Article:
Addicts’ lives meant Lamborghinis for entrepreneur Mashiyat Rashid. The Detroit man helped flood the streets with 6.6 million doses of painkillers. He also forced down-on-their luck homeless people to submit to painful and worthless spine injections they didn’t need.
Rashid’s crime ring soaked Medicare for $300 million. He was one of America’s largest prescribers of pain pills at a time when 115 Americans die from opioid overdoses each day.
Homeless seniors were special targets of Rashid’s theft spree. Many were addicts. He forced them to get painful spinal injections they didn’t need, all in exchange for pain pills. The ultimatum: Get injections — or no drugs.
Bribed for stinging spine injections
Rashid bribed physicians to give the spinal pain injections, paid by Medicare. The more shots, the more bribes. So doctors kept shuttling in seniors for the stinging injections. Medicare suspended Rashid’s pain clinics after discovering 100 percent of his injection claims were medically worthless.
Doctors prescribed millions of pain pills to seniors, also Medicare-paid. Many pills were funneled back onto the streets and into addicts’s hands.
Rashid made America’s drug epidemic worse. More people die from drugs than car accidents and guns. More than 72,000 people died from drug overdose deaths in the U.S. in 2017 alone.
Patients also were herded around his crime network for bogus lab tests, and inflated home-healthcare claims. Seniors were well, and didn’t even need homecare. Often Rashid’s firms were empty shells. Their sole purpose was to soak Medicare, and launder his stolen taxpayer money. Rashid simply changed the company’s name on the same door to dodge investigators tracking his inflated billings.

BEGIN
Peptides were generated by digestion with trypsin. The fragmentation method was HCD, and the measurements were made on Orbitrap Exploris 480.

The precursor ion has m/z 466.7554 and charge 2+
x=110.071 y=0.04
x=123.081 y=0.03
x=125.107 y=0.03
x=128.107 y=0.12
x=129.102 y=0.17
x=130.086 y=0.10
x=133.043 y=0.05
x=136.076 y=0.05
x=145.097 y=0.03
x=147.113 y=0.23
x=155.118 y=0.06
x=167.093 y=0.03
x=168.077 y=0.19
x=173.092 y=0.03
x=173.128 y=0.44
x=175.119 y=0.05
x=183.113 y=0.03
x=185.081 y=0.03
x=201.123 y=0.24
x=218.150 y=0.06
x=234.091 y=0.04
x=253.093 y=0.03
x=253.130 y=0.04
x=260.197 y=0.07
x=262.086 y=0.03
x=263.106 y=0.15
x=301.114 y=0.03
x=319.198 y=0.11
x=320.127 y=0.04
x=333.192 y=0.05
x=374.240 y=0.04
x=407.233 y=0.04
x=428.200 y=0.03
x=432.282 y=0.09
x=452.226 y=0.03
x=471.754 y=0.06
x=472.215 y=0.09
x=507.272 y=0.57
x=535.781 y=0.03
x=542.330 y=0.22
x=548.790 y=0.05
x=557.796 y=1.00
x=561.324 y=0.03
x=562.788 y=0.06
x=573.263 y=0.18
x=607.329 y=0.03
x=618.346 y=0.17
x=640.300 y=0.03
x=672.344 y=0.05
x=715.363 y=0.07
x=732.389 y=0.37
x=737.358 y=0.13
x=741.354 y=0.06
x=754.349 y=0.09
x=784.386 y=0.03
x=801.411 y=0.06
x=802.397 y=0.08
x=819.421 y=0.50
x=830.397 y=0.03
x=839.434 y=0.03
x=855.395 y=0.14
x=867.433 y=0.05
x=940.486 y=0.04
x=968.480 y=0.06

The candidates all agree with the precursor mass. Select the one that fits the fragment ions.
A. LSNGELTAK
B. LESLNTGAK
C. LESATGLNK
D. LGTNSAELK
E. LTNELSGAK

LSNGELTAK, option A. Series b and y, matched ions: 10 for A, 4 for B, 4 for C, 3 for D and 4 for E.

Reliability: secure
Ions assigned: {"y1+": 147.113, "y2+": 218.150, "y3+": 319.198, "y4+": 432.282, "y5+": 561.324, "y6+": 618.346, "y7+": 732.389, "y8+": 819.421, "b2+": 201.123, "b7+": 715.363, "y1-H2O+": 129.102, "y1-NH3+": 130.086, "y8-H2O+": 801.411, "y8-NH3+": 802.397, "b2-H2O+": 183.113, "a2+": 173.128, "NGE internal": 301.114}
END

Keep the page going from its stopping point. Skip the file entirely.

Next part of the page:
Pain made Rashid wealthy. Stolen Medicare money bought him exotic luxury cars such as a Lamborghini and Rolls Royce Ghost. Facebook photos show Rashid posing next to a Rolls-Royce, with a private jet that flew him out for a golf vacation.
Building mansion with basketball court
He had court-side seats to NBA games, plus bling such as rare Richard Mille watches and Hermes fashion clothing. He was building a 10,000-square-foot mansion with an underground basketball court when he was arrested.
Rashid made so much money that he stockpiled cash in 55 bank accounts. At one point, he withdrew $500,000 of cash from his bank account and stuffed it into a duffel bag.
Rashid pleaded guilty. So have seven doctors. Rashid will learn in April 2019 how much time he’ll spend in federal prison. “This was a crime of deceit. His fraud was brazen,” federal prosecutor Jacob Foster said. “This was about the thousands and thousands of beneficiaries who were taken advantage of in order for (Rashid) to line his pockets.”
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